Yorkshire and Humberside

25

23

67

49

28

18

12

49

29

17

East Midlands

17

83

43

72

71

14

52

25

34

41

West Midlands

22

72

100

130

54

14

62

84

103

48

East of England

12

28

41

43

70

9

15

20

32

56

London

27

137

182

276

184

17

89

152

223

141

South East

21

33

72

63

68

11

23

40

37

32

South West

9

26

45

99

34

6

18

21

40

16

Wales

43

53

99

96

92

28

36

59

71

74

England and Wales

323

742

985

1,177

833

220

503

683

827

566

143

Other offences against i ntoxicating l iquor l aws( 7)

North East

24

23

25

30

47

16

17

17

24

34

North West

32

46

54

44

157

23

29

43

32

125

Yorkshire and Humberside

9

11

11

10

109

5

8

10

8

46

East Midlands

15

10

18

14

72

12

5

6

8

51

West Midlands

23

30

22

14

95

12

19

14

8

71

East of England

11

8

20

12

91

8

6

15

9

65

London

53

54

32

40

159

41

38

21

29

118

South East

14

13

14

26

79

8

10

10

18

50

South West

3

9

13

23

32

2

4

8

18

20

Wales

21

21

39

27

62

11

13

19

23

44

England and Wales

205

225

248

240

903

138

149

163

177

624

Causing death by careless driving when under the influence of drink or drugs( 8)

406

North East

3

2

1

2

2

2

2

2

2

2

North West

5

2

2

4

6

10

5

6

7

9

Yorkshire and Humberside

6

2

5

6

5

6

5

7

10

7

East Midlands

6

8

3

7

10

4

9

12

10

4

West Midlands

5

5

5

9

9

5

6

6

8

11

East of England

10

5

7

4

8

11

7

7

5

8

London

1

3

4

2

2

3

4

8

6

1

South East

9

10

10

11

11

14

9

7

11

12

South West

5

5

6

7

4

7

7

6

5

8

Wales

2

2

2

5

4

6

1

2

3

England and Wales

52

44

43

54

62

66

60

62

66

65

803

Driving etc, after consuming alcohol or taking drugs( 9)

North East

4,323

4,552

4,665

4,377

4,275

4,032

4,177

4,366

4,138

4,069

North West

11,676

12,048

12,530

12,060

12,043

10,923

11,327

11,822

11,425

11,414

Yorkshire and Humberside

7,703

8,107

8,323

8,492

7,923

7,157

7,555

7,862

8,020

7,539

East Midlands

5,329

6,523

6,949

6,631

6,677

5,005

6,138

6,621

6,216

6,330

West Midlands

8,829

9,091

9,463

9,640

9,625

8,276

8,566

8,886

9,137

9,130

East of England

8,264

8,709

9,122

8,672

9,061

7,800

8,178

8,605

8,234

8,679

London

13,418

12,945

13,258

13,080

13,087

12,066

11,613

12,040

11,925

12,181

South East

14,684

13,921

13,929

13,137

12,583

13,726

13,040

13,122

12,458

11,962

South West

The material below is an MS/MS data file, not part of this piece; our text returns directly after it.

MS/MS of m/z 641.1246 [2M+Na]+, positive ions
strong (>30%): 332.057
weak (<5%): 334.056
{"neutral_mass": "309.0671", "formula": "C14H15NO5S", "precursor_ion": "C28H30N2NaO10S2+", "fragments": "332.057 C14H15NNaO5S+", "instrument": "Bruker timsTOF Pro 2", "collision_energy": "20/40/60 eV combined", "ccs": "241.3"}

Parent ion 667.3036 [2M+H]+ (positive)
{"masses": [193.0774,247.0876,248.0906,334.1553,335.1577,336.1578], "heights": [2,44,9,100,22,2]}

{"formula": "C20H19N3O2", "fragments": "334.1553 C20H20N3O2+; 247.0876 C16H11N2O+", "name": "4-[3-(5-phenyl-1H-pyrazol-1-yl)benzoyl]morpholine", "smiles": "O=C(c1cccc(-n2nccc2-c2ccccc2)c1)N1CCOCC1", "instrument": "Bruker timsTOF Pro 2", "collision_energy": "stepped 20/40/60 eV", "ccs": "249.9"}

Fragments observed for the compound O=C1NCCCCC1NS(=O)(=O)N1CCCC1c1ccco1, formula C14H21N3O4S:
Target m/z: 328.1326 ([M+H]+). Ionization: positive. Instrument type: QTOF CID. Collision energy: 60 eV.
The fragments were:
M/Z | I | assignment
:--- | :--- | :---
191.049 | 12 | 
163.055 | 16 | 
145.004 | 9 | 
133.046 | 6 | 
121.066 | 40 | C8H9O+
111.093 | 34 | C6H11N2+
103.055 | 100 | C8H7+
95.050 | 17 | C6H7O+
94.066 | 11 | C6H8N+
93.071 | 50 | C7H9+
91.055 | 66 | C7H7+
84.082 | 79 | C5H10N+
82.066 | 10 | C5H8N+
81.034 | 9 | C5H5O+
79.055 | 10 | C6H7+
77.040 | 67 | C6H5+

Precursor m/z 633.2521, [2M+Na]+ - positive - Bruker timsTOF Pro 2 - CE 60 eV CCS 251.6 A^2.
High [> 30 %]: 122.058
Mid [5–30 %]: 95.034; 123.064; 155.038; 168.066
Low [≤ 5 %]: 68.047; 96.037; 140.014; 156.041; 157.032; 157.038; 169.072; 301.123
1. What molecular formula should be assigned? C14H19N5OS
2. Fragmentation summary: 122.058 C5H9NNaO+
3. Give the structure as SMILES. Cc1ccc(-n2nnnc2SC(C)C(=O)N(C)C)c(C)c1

7,637

8,194

8,097

7,869

7,527

7,206

7,697

7,662

7,452

7,106

Wales

5,592

5,913

5,986

5,904

5,882

5,242

5,491

5,611

5,535

5,565

England and Wales

87,455

90,003

92,322

89,862

88,683

81,433

83,782

86,597

84,540

83,975

(1) These data are provided on the principal offence basis.
(2) Every effort is made to ensure that the figures presented are accurate and complete. However, it is important to note that these data have been extracted from large administrative data systems generated by the police forces and courts. As a consequence, care should be taken to ensure data collection processes and their inevitable limitations are taken into account when those data are used.
(3) The found guilty column may exceed those proceeded against, as it may be the case that the proceedings in the magistrates' court took place in the proceeding year and they were found guilty at the Crown Court in the following year or for a different offence.
(4) Includes offences of being found drunk in a highway or public place, drunk in a vehicle or drunk white entering a designated sports event.
(5) Includes offences of being guilty white drunk of disorderly behaviour, drunk with a loaded firearm and refusing to leave licensed premises when requested.
(6) Offences by license holders only. Includes offences of the illegal sale of alcohol and failure to follow licensing regulations.
(7) Offences by non-license holders: Includes offences of falsely claiming to be a licensee and illegally supplying alcohol to children.
(8) Offence cannot separately identify whether drink or drugs specifically were involved.
(9) Offence covers summary offences of driving eta after consuming alcohol or taking drugs (which cannot reliably be distinguished separately).
Source:
Court proceedings database—Office for Criminal Justice Reform—Ministry of Justice.